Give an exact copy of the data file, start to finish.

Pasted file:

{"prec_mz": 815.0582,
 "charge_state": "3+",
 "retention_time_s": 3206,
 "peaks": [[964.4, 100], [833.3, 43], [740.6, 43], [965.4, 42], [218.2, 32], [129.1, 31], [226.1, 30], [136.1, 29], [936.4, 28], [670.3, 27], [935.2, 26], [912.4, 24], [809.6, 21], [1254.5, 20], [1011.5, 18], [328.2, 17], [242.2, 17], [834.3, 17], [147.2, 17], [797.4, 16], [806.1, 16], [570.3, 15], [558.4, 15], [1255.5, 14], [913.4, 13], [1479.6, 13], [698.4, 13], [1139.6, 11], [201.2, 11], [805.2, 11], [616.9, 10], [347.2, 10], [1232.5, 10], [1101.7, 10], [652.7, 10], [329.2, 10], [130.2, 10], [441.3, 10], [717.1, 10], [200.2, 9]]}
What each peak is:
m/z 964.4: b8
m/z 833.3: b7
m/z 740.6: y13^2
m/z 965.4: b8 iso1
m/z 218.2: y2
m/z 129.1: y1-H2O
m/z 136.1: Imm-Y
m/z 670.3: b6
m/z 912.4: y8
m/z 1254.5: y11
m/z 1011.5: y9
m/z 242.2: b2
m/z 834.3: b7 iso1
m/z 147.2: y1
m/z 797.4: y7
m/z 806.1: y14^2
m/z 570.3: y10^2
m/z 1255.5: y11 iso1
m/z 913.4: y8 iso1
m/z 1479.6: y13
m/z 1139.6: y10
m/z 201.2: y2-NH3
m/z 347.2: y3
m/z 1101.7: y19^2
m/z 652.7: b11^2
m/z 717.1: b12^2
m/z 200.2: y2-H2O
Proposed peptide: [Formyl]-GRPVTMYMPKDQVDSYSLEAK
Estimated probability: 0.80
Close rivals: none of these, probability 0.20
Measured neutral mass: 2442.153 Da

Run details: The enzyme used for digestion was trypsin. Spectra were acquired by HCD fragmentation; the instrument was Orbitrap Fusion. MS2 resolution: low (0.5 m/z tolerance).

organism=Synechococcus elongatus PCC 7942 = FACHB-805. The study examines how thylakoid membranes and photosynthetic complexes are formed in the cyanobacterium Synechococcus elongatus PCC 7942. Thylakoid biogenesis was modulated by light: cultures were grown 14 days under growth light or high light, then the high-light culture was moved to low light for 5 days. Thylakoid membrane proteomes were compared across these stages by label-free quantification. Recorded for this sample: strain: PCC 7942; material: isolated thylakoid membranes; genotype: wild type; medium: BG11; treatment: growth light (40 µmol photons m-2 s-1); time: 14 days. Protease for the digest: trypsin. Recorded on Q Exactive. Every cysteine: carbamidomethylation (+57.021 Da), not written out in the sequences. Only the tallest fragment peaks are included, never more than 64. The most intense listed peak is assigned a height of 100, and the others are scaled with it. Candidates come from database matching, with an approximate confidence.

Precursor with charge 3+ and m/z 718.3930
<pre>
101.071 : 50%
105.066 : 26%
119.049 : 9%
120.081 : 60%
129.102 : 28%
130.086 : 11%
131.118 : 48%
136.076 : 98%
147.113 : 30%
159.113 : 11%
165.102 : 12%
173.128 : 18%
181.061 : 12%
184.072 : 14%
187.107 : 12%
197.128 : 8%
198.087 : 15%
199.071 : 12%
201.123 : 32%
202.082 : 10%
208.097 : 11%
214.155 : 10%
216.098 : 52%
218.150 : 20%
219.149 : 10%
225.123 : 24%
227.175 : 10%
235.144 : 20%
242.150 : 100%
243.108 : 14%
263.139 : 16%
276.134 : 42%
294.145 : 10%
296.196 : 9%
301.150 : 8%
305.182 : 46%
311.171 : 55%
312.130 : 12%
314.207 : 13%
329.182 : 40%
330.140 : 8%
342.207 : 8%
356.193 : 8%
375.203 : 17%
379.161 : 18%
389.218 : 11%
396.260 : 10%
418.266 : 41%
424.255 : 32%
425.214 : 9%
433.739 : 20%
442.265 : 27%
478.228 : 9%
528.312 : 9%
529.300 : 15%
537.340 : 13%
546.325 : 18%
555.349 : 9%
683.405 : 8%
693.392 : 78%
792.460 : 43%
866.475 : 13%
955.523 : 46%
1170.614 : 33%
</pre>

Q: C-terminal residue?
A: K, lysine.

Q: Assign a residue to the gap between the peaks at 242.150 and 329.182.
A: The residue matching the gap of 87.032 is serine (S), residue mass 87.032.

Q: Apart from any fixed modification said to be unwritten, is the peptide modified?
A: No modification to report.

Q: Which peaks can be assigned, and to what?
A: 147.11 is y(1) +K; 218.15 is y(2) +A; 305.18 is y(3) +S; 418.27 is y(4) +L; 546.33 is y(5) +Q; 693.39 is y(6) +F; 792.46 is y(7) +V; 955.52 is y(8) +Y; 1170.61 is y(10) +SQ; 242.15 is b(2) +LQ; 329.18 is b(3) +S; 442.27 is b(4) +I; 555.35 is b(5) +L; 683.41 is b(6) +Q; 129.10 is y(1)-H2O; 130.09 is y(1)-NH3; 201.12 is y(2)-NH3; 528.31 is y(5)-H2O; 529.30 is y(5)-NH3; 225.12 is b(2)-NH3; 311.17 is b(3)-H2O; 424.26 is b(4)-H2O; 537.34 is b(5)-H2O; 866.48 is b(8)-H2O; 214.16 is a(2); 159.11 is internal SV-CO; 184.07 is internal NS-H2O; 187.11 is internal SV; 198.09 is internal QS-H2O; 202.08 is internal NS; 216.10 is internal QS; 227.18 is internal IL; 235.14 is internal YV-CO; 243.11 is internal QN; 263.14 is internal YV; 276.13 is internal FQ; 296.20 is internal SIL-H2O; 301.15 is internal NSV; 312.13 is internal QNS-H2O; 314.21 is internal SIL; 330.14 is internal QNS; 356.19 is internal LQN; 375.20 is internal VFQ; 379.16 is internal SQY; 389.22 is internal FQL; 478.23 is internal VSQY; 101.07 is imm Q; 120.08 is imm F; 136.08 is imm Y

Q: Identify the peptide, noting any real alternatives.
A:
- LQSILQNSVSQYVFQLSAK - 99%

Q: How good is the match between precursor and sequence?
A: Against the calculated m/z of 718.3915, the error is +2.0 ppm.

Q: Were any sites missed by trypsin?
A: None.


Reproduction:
{"prec_mz": 815.0582,
 "charge_state": "3+",
 "retention_time_s": 3206,
 "peaks": [[964.4, 100], [833.3, 43], [740.6, 43], [965.4, 42], [218.2, 32], [129.1, 31], [226.1, 30], [136.1, 29], [936.4, 28], [670.3, 27], [935.2, 26], [912.4, 24], [809.6, 21], [1254.5, 20], [1011.5, 18], [328.2, 17], [242.2, 17], [834.3, 17], [147.2, 17], [797.4, 16], [806.1, 16], [570.3, 15], [558.4, 15], [1255.5, 14], [913.4, 13], [1479.6, 13], [698.4, 13], [1139.6, 11], [201.2, 11], [805.2, 11], [616.9, 10], [347.2, 10], [1232.5, 10], [1101.7, 10], [652.7, 10], [329.2, 10], [130.2, 10], [441.3, 10], [717.1, 10], [200.2, 9]]}
What each peak is:
m/z 964.4: b8
m/z 833.3: b7
m/z 740.6: y13^2
m/z 965.4: b8 iso1
m/z 218.2: y2
m/z 129.1: y1-H2O
m/z 136.1: Imm-Y
m/z 670.3: b6
m/z 912.4: y8
m/z 1254.5: y11
m/z 1011.5: y9
m/z 242.2: b2
m/z 834.3: b7 iso1
m/z 147.2: y1
m/z 797.4: y7
m/z 806.1: y14^2
m/z 570.3: y10^2
m/z 1255.5: y11 iso1
m/z 913.4: y8 iso1
m/z 1479.6: y13
m/z 1139.6: y10
m/z 201.2: y2-NH3
m/z 347.2: y3
m/z 1101.7: y19^2
m/z 652.7: b11^2
m/z 717.1: b12^2
m/z 200.2: y2-H2O
Proposed peptide: [Formyl]-GRPVTMYMPKDQVDSYSLEAK
Estimated probability: 0.80
Close rivals: none of these, probability 0.20
Measured neutral mass: 2442.153 Da

Run details: The enzyme used for digestion was trypsin. Spectra were acquired by HCD fragmentation; the instrument was Orbitrap Fusion. MS2 resolution: low (0.5 m/z tolerance).

organism=Synechococcus elongatus PCC 7942 = FACHB-805. The study examines how thylakoid membranes and photosynthetic complexes are formed in the cyanobacterium Synechococcus elongatus PCC 7942. Thylakoid biogenesis was modulated by light: cultures were grown 14 days under growth light or high light, then the high-light culture was moved to low light for 5 days. Thylakoid membrane proteomes were compared across these stages by label-free quantification. Recorded for this sample: strain: PCC 7942; material: isolated thylakoid membranes; genotype: wild type; medium: BG11; treatment: growth light (40 µmol photons m-2 s-1); time: 14 days. Protease for the digest: trypsin. Recorded on Q Exactive. Every cysteine: carbamidomethylation (+57.021 Da), not written out in the sequences. Only the tallest fragment peaks are included, never more than 64. The most intense listed peak is assigned a height of 100, and the others are scaled with it. Candidates come from database matching, with an approximate confidence.

Precursor with charge 3+ and m/z 718.3930
<pre>
101.071 : 50%
105.066 : 26%
119.049 : 9%
120.081 : 60%
129.102 : 28%
130.086 : 11%
131.118 : 48%
136.076 : 98%
147.113 : 30%
159.113 : 11%
165.102 : 12%
173.128 : 18%
181.061 : 12%
184.072 : 14%
187.107 : 12%
197.128 : 8%
198.087 : 15%
199.071 : 12%
201.123 : 32%
202.082 : 10%
208.097 : 11%
214.155 : 10%
216.098 : 52%
218.150 : 20%
219.149 : 10%
225.123 : 24%
227.175 : 10%
235.144 : 20%
242.150 : 100%
243.108 : 14%
263.139 : 16%
276.134 : 42%
294.145 : 10%
296.196 : 9%
301.150 : 8%
305.182 : 46%
311.171 : 55%
312.130 : 12%
314.207 : 13%
329.182 : 40%
330.140 : 8%
342.207 : 8%
356.193 : 8%
375.203 : 17%
379.161 : 18%
389.218 : 11%
396.260 : 10%
418.266 : 41%
424.255 : 32%
425.214 : 9%
433.739 : 20%
442.265 : 27%
478.228 : 9%
528.312 : 9%
529.300 : 15%
537.340 : 13%
546.325 : 18%
555.349 : 9%
683.405 : 8%
693.392 : 78%
792.460 : 43%
866.475 : 13%
955.523 : 46%
1170.614 : 33%
</pre>

Q: C-terminal residue?
A: K, lysine.

Q: Assign a residue to the gap between the peaks at 242.150 and 329.182.
A: The residue matching the gap of 87.032 is serine (S), residue mass 87.032.

Q: Apart from any fixed modification said to be unwritten, is the peptide modified?
A: No modification to report.

Q: Which peaks can be assigned, and to what?
A: 147.11 is y(1) +K; 218.15 is y(2) +A; 305.18 is y(3) +S; 418.27 is y(4) +L; 546.33 is y(5) +Q; 693.39 is y(6) +F; 792.46 is y(7) +V; 955.52 is y(8) +Y; 1170.61 is y(10) +SQ; 242.15 is b(2) +LQ; 329.18 is b(3) +S; 442.27 is b(4) +I; 555.35 is b(5) +L; 683.41 is b(6) +Q; 129.10 is y(1)-H2O; 130.09 is y(1)-NH3; 201.12 is y(2)-NH3; 528.31 is y(5)-H2O; 529.30 is y(5)-NH3; 225.12 is b(2)-NH3; 311.17 is b(3)-H2O; 424.26 is b(4)-H2O; 537.34 is b(5)-H2O; 866.48 is b(8)-H2O; 214.16 is a(2); 159.11 is internal SV-CO; 184.07 is internal NS-H2O; 187.11 is internal SV; 198.09 is internal QS-H2O; 202.08 is internal NS; 216.10 is internal QS; 227.18 is internal IL; 235.14 is internal YV-CO; 243.11 is internal QN; 263.14 is internal YV; 276.13 is internal FQ; 296.20 is internal SIL-H2O; 301.15 is internal NSV; 312.13 is internal QNS-H2O; 314.21 is internal SIL; 330.14 is internal QNS; 356.19 is internal LQN; 375.20 is internal VFQ; 379.16 is internal SQY; 389.22 is internal FQL; 478.23 is internal VSQY; 101.07 is imm Q; 120.08 is imm F; 136.08 is imm Y

Q: Identify the peptide, noting any real alternatives.
A:
- LQSILQNSVSQYVFQLSAK - 99%

Q: How good is the match between precursor and sequence?
A: Against the calculated m/z of 718.3915, the error is +2.0 ppm.

Q: Were any sites missed by trypsin?
A: None.